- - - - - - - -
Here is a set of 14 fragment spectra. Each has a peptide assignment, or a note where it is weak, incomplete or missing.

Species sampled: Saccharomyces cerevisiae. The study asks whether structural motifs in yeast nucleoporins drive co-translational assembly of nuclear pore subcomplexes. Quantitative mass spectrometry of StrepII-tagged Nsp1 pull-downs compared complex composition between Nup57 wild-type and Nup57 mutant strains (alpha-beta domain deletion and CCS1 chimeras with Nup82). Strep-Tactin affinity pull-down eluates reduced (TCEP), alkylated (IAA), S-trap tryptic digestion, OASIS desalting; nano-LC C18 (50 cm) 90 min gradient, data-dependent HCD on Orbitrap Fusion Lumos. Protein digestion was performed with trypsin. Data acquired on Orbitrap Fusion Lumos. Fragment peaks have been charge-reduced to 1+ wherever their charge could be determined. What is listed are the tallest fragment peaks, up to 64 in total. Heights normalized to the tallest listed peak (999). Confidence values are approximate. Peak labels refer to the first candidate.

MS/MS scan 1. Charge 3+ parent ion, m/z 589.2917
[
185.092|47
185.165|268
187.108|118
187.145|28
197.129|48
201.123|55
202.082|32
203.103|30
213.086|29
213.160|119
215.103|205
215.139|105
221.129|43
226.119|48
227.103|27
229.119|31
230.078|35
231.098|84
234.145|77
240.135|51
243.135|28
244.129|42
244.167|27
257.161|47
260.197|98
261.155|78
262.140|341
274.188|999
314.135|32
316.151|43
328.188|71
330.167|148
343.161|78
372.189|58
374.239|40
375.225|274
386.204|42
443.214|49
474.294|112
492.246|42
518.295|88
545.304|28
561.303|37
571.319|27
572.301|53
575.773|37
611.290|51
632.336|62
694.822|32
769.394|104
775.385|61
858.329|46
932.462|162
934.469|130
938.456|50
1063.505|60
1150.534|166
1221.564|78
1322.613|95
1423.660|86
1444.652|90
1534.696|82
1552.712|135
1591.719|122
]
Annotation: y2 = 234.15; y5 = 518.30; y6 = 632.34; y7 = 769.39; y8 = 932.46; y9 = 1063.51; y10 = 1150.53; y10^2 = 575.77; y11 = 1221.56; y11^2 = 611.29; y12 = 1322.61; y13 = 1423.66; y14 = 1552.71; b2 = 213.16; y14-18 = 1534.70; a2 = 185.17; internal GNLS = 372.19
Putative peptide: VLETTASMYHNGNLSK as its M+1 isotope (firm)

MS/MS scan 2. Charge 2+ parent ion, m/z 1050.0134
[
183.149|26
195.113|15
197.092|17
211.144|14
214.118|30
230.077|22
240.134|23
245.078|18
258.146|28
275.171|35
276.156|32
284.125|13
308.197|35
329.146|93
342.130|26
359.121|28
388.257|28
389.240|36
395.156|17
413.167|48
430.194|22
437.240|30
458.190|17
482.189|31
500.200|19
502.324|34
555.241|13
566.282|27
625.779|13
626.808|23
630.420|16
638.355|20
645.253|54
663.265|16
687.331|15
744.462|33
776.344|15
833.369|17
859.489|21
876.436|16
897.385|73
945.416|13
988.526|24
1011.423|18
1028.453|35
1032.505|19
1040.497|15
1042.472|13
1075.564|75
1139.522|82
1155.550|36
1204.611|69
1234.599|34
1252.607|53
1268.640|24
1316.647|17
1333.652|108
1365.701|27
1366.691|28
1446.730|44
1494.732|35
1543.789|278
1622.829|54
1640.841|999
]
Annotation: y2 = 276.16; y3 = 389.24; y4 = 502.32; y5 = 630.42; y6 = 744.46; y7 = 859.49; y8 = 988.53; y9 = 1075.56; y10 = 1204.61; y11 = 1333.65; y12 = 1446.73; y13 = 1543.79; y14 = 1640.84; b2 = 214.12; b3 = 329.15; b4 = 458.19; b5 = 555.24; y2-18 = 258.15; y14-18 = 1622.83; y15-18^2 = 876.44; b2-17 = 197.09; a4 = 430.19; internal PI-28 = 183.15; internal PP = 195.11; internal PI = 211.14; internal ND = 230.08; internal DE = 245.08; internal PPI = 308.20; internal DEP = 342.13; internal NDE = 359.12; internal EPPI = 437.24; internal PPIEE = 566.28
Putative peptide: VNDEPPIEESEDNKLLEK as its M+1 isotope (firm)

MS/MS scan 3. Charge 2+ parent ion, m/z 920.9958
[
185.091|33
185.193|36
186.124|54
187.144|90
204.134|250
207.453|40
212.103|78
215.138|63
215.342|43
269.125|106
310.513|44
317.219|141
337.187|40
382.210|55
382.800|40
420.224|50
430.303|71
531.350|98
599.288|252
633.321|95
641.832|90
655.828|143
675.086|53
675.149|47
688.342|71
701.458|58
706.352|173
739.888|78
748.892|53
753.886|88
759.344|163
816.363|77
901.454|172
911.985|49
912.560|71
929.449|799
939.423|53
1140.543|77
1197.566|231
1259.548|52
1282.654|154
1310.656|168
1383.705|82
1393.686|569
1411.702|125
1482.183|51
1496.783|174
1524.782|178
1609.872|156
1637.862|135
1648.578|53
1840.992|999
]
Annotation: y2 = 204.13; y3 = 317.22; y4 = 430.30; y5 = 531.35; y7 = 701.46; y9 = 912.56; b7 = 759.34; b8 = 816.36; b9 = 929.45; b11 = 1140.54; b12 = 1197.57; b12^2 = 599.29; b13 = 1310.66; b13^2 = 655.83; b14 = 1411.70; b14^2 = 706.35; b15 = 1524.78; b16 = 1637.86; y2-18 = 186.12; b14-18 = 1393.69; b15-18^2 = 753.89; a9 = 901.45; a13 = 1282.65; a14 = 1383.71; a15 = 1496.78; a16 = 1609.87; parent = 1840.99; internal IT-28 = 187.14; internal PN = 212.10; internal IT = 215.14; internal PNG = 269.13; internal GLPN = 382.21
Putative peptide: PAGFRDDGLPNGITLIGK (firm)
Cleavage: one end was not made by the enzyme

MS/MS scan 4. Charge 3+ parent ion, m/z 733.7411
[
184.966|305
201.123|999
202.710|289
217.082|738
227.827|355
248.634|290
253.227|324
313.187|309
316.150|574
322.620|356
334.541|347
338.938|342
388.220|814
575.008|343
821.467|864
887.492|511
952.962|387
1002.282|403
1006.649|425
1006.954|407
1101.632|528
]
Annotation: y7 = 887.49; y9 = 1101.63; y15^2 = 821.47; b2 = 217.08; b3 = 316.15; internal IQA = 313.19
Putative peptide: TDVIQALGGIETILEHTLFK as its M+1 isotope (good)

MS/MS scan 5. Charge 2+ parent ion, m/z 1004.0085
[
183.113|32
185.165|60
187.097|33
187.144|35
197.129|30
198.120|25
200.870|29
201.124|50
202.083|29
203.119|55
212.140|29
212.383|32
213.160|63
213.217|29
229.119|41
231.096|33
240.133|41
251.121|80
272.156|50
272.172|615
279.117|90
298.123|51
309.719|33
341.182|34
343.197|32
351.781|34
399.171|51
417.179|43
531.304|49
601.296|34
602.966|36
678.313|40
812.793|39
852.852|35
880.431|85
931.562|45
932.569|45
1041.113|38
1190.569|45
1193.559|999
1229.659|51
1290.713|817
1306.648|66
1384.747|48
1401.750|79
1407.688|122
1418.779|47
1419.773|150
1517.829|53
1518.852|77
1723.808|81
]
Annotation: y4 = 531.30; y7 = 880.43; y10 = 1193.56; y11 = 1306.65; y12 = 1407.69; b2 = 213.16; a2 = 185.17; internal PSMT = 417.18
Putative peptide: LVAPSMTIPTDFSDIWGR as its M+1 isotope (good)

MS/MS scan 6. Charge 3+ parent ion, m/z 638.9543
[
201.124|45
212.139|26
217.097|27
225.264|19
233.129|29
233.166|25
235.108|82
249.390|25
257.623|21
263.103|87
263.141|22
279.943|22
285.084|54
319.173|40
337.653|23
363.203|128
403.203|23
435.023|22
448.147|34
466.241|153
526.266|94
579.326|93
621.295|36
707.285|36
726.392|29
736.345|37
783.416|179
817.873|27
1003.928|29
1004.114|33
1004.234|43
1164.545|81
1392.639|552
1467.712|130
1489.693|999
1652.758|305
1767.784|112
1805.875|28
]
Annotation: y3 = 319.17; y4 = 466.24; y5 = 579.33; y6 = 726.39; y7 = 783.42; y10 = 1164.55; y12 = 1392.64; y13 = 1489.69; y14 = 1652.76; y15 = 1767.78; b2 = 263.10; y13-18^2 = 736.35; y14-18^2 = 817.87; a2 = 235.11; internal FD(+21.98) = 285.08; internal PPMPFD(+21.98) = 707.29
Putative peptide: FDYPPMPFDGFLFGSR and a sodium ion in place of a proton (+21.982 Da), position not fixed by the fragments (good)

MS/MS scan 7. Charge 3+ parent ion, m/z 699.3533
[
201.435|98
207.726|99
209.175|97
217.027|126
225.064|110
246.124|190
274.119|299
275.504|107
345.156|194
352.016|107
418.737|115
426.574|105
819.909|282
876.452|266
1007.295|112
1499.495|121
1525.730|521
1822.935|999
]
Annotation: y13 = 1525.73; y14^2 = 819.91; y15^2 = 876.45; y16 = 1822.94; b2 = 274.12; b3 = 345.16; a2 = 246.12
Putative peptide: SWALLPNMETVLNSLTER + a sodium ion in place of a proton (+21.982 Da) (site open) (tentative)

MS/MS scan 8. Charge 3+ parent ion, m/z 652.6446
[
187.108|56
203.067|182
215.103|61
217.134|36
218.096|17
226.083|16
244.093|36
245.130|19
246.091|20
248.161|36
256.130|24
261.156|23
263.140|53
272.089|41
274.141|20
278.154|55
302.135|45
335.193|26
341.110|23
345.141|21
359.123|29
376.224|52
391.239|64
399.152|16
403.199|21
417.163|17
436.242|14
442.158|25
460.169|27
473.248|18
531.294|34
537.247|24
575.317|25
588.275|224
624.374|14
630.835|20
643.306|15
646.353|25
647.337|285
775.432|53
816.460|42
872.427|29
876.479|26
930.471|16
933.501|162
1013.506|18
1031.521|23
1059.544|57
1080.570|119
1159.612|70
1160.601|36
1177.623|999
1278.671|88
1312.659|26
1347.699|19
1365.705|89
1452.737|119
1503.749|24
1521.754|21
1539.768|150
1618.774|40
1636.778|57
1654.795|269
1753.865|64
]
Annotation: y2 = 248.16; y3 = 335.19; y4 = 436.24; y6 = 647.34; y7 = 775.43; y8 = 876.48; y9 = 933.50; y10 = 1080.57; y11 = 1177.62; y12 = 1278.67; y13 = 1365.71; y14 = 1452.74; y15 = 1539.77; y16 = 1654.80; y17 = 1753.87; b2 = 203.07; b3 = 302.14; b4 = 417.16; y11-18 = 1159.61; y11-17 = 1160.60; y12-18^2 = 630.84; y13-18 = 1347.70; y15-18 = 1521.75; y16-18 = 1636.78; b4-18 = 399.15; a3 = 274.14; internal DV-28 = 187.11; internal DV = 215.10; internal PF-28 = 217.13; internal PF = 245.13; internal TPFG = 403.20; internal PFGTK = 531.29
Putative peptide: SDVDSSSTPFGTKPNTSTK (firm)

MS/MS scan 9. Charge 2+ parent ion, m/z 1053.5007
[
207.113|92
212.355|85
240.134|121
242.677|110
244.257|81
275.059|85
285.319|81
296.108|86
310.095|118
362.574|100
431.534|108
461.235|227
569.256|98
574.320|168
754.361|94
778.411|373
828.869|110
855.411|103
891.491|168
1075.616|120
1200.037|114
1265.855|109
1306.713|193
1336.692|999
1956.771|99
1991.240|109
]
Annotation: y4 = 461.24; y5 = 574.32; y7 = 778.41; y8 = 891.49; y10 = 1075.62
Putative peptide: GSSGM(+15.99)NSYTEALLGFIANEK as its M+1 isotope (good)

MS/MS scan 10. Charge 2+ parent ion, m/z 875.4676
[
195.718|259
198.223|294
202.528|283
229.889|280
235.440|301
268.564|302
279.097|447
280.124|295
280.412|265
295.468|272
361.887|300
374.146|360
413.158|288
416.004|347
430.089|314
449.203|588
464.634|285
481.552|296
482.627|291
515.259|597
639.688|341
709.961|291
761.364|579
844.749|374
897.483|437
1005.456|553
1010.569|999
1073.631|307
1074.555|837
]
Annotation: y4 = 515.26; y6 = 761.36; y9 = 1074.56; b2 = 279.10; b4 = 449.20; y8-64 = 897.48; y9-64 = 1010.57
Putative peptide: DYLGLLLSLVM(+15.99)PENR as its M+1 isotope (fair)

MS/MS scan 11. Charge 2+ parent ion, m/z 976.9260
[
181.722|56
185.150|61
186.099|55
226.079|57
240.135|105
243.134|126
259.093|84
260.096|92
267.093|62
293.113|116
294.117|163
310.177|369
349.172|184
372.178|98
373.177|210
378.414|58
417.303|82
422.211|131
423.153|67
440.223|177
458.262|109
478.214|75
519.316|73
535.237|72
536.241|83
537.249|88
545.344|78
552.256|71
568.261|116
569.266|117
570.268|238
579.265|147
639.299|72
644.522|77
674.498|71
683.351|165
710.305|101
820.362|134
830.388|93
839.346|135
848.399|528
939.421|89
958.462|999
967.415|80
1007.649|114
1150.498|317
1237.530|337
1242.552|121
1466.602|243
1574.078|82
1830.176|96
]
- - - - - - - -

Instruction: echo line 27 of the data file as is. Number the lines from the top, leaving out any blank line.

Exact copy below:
244.167|27